The recent find on October 13th of a dead, 18 foot oarfish off the California coast brought to mind all the books I read as a child about sea monsters. Seeing the pictures of the long, narrow body of the typically deep sea fish (which can actually grow up to over 50 feet), it is easy to understand why sailers of an earlier time would have thought, on the rare occasion one approached the surface, that it was a giant “sea serpent“. Coincidentally, the Smithsonian ran a fascinating article just a few days later promoting the release of two new books (here and here) dealing with maps and sea monsters.
One of the scholarly dangers in our field is letting the excitement of an inscriptional find take us down avenues where we want to go, rather than having a more restrained approach. Part of the problem with this is, as many archaeologists and historians have found in recent years, the news media are prone to sensationalizing finds when they bear upon ‘biblical’ times without our coaxing. The result is the dissemination of misinformation. And news certainly travels quickly these days.
Read More At The ASOR Blog
(image courtesy of the Israeli Antiquities Authority)
On his blog Brice C. Jones has written about his discovery of an unpublished Sahidic Coptic fragment of John and his upcoming published presentation of the find in New Testament Studies next spring (April 2014). According to his post, this fragment is the earliest known all Coptic manuscript containing commentary on the Gospel text delineated by the heading “hermeneia” (“interpretation” or “explanation”). He does not mention the possible dating of the fragment, however. According to Jones, other Coptic manuscripts containing hermeneia segments are bilingual, with a mixture of Coptic and Greek.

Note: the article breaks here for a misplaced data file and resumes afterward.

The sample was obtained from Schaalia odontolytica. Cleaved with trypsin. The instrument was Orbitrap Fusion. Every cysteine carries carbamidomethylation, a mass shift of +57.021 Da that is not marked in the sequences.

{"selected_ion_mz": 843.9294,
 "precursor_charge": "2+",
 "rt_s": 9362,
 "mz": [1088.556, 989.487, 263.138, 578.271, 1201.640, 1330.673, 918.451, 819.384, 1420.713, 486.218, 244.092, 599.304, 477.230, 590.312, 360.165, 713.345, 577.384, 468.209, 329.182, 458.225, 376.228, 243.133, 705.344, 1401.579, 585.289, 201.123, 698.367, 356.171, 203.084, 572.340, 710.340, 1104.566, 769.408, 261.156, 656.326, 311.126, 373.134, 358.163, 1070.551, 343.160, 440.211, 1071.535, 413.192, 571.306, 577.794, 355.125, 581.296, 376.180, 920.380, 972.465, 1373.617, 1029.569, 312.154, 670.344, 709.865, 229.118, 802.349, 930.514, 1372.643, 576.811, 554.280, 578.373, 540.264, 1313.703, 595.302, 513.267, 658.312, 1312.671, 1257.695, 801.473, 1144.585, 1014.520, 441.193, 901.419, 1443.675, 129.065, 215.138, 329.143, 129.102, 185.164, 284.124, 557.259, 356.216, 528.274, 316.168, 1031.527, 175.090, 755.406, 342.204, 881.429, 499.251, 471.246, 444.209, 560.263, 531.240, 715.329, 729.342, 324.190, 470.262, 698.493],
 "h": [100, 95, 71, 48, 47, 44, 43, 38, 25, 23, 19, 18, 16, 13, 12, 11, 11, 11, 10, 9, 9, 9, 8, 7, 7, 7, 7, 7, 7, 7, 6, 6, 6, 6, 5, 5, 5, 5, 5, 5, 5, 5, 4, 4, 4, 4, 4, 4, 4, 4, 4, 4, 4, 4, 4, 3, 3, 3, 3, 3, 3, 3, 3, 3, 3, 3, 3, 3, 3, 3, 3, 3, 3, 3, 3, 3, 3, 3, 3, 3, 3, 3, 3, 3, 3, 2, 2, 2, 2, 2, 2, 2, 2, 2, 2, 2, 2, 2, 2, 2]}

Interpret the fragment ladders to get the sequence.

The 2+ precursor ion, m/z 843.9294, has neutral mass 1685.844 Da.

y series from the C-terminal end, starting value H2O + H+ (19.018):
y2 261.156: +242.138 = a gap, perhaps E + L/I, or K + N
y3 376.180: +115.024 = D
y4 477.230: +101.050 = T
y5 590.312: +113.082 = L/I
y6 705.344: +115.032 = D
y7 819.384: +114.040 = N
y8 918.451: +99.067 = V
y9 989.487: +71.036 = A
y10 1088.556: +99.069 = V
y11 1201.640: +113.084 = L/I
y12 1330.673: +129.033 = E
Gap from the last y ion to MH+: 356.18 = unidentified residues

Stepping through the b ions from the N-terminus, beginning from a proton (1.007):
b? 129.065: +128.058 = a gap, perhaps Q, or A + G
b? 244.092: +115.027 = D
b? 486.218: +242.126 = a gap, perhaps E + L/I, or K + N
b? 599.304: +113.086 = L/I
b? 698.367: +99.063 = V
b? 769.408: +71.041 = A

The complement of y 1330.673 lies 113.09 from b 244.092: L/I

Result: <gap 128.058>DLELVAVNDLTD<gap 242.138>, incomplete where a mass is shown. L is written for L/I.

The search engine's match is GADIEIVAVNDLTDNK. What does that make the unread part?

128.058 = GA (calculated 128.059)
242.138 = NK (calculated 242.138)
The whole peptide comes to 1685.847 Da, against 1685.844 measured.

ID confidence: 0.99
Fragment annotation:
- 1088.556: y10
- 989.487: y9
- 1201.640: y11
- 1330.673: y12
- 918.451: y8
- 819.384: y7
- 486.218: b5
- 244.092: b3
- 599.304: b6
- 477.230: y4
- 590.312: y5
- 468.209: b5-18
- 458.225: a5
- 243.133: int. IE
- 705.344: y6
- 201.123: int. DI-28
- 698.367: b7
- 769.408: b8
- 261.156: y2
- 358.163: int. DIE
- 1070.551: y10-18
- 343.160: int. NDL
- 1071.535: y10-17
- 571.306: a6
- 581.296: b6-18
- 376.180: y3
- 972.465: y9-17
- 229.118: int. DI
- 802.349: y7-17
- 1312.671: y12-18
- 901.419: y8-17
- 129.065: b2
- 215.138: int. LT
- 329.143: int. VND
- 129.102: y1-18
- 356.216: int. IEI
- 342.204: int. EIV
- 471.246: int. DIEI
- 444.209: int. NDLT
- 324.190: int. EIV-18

Congrats on a great find!
Well known scholar Dr. Lawrence Schiffman has made two brief works on early Judaism available for free on his website. I have not read these particular essays (yet), but I have read some of his published material and have listened to entire semesters worth of Schiffman’s lectures on topics such as Second Temple Judaism, the Hebrew Bible, and the Dead Sea Scrolls. I highly encourage anyone who is interested in early Judaism or the contextual background of the New Testament to take advantage of this opportunity to download these resources. Continue reading
Chris Tilling has posted the following quote from Ernst Kasemann:
‘Every simplification which forces the original variety of voices [of the biblical texts] into a well trodden path, is sin against the Spirit’!
—(from his essay “Justification and salvation-history in Romans”
Kasemann in Pauline Perspectives – Tilling’s translation from the German original, p. 118)